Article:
Larry Osterman's WebLog

Confessions of an Old Fogey
Blog - Title

What's wrong with this code, part 2 (the answers)

What's wrong with this code, part 2 (the answers)

  • Comments 1

So here are the intentional bugs in the “what’s wrong with this code, take two” post:

The first two bugs are quite straightforward, but insidious.  I can’t think of the number of times I’ve seen code that gets this wrong. 

Reading (or writing) data from (to) a socket is like putting your mouth on the end of hose and turning on the faucet.  Water flows out until it’s turned off.  But there’s a valve in between you and the faucet, and someone else controls that valve.  It’s possible that conditions can cause the data received to be shorter than the amount that was sent (or is shorter than the receive buffer).

Given that, the first two bugs are straightforward:  This code:

       //
       //     Receive the byte count from the socket.
       //
       cbReceived = recv(socket, (char *)&cbMessage, sizeof(short), 0);
       if (cbReceived == SOCKET_ERROR)
       {
              return WSAGetLastError();
       }
 

Should really be written like:

       char lengthBuffer[sizeof(short)];
       cbReceived = 0;
       do
       {
              int cbThisReceive = recv(socket, &lengthBuffer[cbReceived], sizeof(short) - cbReceived, 0);
              if (cbThisReceive == SOCKET_ERROR)
              {
                     return WSAGetLastError();
              }
              else
              {
                     cbReceived += cbThisReceive;
              }
       } while (cbReceived != sizeof(short));
       cbMessage = *((short *)lengthBuffer);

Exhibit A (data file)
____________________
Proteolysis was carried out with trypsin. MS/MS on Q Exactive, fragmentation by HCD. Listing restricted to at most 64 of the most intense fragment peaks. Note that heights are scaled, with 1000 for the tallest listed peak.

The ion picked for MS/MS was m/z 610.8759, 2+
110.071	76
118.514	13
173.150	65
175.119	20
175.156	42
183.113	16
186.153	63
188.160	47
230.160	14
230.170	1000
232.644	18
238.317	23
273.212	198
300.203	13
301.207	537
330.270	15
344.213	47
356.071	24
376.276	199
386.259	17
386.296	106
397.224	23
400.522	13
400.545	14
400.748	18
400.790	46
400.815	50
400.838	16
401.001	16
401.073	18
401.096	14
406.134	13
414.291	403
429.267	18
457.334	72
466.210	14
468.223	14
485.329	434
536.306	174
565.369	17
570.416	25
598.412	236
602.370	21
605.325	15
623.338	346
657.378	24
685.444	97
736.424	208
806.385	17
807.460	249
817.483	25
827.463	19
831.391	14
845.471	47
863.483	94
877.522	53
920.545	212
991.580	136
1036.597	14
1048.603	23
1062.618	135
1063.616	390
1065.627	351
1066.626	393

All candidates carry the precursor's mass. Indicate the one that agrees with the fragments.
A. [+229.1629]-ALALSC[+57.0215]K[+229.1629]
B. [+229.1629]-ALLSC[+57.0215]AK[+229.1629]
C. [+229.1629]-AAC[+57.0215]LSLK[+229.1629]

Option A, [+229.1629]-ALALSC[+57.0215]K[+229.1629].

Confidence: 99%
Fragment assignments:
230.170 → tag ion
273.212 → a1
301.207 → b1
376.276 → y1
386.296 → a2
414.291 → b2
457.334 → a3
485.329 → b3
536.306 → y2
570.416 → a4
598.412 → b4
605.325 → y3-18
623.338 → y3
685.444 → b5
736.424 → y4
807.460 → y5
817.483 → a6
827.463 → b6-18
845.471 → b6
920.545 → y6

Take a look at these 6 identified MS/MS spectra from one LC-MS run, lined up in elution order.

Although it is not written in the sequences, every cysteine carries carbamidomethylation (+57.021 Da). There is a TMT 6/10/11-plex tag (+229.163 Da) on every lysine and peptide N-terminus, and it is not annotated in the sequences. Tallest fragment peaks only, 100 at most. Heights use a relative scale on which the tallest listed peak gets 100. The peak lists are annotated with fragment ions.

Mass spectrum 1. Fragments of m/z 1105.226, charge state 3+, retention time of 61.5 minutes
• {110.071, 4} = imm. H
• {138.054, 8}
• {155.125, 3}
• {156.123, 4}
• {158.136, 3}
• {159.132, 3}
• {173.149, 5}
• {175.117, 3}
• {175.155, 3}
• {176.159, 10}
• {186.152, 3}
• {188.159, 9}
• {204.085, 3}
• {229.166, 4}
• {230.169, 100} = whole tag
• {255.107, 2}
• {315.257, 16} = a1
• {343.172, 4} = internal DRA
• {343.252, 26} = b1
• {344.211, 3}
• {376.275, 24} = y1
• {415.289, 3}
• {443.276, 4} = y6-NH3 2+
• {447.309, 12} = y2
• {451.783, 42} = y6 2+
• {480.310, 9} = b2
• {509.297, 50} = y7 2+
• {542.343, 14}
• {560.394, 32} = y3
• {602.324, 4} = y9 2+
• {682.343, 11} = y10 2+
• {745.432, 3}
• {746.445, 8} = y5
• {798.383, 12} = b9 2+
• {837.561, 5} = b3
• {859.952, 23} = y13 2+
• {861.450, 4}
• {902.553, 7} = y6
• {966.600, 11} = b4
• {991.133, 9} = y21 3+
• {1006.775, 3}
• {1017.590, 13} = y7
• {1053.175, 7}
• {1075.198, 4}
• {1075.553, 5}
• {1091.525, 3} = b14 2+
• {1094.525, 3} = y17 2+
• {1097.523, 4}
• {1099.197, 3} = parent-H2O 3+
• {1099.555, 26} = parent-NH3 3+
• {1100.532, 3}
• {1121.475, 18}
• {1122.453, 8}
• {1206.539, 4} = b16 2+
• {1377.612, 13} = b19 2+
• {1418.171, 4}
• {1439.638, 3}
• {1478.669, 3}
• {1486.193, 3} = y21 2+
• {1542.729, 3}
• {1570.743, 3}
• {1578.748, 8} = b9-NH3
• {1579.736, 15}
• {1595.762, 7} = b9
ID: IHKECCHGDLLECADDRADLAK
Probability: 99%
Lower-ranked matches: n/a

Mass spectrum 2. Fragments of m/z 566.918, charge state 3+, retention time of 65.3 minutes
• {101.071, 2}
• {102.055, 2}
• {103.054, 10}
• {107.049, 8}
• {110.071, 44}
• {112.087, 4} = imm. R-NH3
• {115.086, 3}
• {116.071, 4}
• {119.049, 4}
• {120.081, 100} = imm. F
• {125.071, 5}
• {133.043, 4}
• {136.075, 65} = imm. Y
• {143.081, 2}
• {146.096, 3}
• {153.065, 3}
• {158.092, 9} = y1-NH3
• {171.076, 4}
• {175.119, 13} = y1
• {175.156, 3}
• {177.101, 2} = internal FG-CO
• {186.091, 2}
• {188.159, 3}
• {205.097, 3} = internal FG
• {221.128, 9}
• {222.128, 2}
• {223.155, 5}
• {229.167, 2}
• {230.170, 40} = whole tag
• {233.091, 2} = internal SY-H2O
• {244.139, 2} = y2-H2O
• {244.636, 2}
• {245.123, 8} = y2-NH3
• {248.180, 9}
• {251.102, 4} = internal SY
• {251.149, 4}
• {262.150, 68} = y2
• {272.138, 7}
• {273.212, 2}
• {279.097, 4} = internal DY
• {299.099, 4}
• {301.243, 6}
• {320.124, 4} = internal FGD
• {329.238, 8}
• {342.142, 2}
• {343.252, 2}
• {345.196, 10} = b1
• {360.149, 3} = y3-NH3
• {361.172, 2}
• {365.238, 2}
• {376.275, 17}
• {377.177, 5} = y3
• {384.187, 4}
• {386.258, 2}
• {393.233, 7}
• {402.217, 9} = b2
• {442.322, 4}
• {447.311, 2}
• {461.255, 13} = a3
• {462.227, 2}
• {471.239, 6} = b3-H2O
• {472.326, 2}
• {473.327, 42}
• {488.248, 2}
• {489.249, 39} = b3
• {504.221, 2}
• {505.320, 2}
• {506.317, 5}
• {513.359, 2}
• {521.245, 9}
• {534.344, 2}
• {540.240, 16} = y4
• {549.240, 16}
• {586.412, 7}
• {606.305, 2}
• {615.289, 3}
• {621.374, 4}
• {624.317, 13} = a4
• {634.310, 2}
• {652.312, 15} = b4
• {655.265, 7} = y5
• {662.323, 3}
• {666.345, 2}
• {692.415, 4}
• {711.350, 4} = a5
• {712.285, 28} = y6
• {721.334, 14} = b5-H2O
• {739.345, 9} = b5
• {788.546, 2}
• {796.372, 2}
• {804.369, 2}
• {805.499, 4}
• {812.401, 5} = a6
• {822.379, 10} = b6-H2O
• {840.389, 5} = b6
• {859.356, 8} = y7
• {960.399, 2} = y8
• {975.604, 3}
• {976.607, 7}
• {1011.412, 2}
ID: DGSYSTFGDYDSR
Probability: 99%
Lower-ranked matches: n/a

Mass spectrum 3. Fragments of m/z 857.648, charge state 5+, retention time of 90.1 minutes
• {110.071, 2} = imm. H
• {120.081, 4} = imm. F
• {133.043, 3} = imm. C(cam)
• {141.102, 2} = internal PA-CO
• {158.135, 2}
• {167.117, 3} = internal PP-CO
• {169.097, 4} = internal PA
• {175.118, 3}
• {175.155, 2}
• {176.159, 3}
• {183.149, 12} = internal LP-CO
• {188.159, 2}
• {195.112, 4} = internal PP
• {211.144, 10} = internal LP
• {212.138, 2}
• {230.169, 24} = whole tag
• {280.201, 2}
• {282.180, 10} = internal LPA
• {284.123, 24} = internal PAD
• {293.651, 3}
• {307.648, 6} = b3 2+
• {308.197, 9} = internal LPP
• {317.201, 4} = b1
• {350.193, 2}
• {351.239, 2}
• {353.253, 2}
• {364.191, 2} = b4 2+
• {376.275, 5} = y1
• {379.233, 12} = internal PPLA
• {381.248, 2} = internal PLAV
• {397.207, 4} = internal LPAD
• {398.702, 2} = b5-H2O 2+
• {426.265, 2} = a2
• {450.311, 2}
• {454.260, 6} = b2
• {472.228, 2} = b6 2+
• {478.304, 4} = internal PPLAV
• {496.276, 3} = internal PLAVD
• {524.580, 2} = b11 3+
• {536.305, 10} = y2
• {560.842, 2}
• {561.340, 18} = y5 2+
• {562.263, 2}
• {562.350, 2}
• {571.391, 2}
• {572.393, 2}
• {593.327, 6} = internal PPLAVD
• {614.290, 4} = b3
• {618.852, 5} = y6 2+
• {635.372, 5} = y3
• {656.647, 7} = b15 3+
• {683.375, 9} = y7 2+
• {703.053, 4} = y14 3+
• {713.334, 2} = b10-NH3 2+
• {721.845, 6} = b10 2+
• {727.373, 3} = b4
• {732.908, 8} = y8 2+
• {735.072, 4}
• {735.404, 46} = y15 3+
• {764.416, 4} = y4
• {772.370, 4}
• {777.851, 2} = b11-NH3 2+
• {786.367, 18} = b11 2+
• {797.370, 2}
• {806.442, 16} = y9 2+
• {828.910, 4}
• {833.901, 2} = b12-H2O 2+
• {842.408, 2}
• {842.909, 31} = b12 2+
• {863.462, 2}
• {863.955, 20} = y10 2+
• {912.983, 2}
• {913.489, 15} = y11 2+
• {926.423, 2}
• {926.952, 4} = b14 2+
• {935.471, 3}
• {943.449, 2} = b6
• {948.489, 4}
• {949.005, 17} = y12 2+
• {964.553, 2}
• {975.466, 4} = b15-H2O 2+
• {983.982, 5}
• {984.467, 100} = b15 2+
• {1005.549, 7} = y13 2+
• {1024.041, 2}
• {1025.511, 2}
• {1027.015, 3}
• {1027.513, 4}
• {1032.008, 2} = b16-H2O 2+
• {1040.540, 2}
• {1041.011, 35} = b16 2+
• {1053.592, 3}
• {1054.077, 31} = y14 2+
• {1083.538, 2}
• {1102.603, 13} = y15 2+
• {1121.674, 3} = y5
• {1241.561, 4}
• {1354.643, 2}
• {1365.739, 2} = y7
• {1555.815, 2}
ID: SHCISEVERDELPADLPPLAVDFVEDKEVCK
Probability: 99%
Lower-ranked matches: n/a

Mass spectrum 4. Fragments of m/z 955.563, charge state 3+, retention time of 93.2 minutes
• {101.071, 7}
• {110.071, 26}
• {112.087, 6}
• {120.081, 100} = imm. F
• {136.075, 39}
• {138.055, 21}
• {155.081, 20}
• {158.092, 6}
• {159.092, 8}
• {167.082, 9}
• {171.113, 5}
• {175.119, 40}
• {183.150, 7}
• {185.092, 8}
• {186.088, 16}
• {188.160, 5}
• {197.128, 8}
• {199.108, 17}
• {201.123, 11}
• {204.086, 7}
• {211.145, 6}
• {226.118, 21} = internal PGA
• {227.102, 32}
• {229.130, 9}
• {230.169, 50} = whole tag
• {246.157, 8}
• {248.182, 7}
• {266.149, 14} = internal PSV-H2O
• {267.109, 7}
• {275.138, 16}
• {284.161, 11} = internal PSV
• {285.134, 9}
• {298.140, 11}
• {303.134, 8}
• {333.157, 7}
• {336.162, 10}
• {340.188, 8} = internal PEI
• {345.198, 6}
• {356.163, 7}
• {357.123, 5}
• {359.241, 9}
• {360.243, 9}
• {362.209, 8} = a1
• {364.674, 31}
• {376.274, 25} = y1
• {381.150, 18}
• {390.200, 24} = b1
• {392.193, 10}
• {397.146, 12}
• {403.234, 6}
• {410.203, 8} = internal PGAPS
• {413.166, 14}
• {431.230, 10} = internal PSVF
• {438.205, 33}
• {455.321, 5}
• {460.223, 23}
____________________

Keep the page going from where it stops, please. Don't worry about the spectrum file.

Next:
Similarly, the code that receives the actual buffer needs to be coded to deal with data received being too short for the input buffer (I’m not going to show the corrected code, it’ll make this post too long).

The third bug’s a spec bug.  Nowhere in the specification does it say what byte order is to be used for the length of the message.  So if you compile the server for this code on a big endian machine, and then run the client on a little-endian machine, you’ll have a problem.

And the fourth problem’s the big one.  This would result in a security hotfix.

The problem is:

       //
       //     Allocate a buffer to hold the network message.
       //
       pnetmsg = (PNETMSG)new BYTE[cbMessage + FIELD_OFFSET(NETMSG, Message)];
       if (pnetmsg == NULL)
 
The cbMessage  value isn’t checked, and when we add FIELD_OFFSET(NETMSG, Message) to cbReceived, you have an integer overflow security vulnerability.  Jerry Pisk says that it shouldn’t overflow, but if the value sent by the server causes cbMessage to be negative, then it will sign extend the value to a negative 32 bit integer and…

Credits:  B.Y. and Jerry Pisk, and Mike for being the first to pick up on the two receive bugs, B.Y. and Jerry for the cbReceived security hole.  BJ Herrington (‘d0x) for finding the spec problem

Now for the unintentional bugs. 

B.Y. pointed out that recv() can return 0 if the client gracefully tore down the connection.  The code correctly handles that, but unnecessarily calls recv() a second time.  He also pointed out that there are two code paths that don’t free the buffer.

Jerry Pisk pointed out that the allocation above should be:

       pnetmsg = (PNETMSG)new BYTE[cbMessage + FIELD_OFFSET(NETMSG, Message)];
       if (pnetmsg == NULL)

The result is the same (security hole) but the effect is different (and easier to exploit).  The good news is that Jerry’s bug is likely to be caught by tools like PageHeap or appverifier.

 AT also pointed another documentation error – the routine isn’t specified as working only on TCP streams, if you tried to use it on a UDP socket, it would fail.

There were also several other very valid points made during the discussion, thanks all J

I’ll probably have another of these in the future, they’re fascinating.

 

  • Nothing like reading other people blogs to make a person feel incompetent and scared for their career choice.

    *sigh*
Page 1 of 1 (1 items)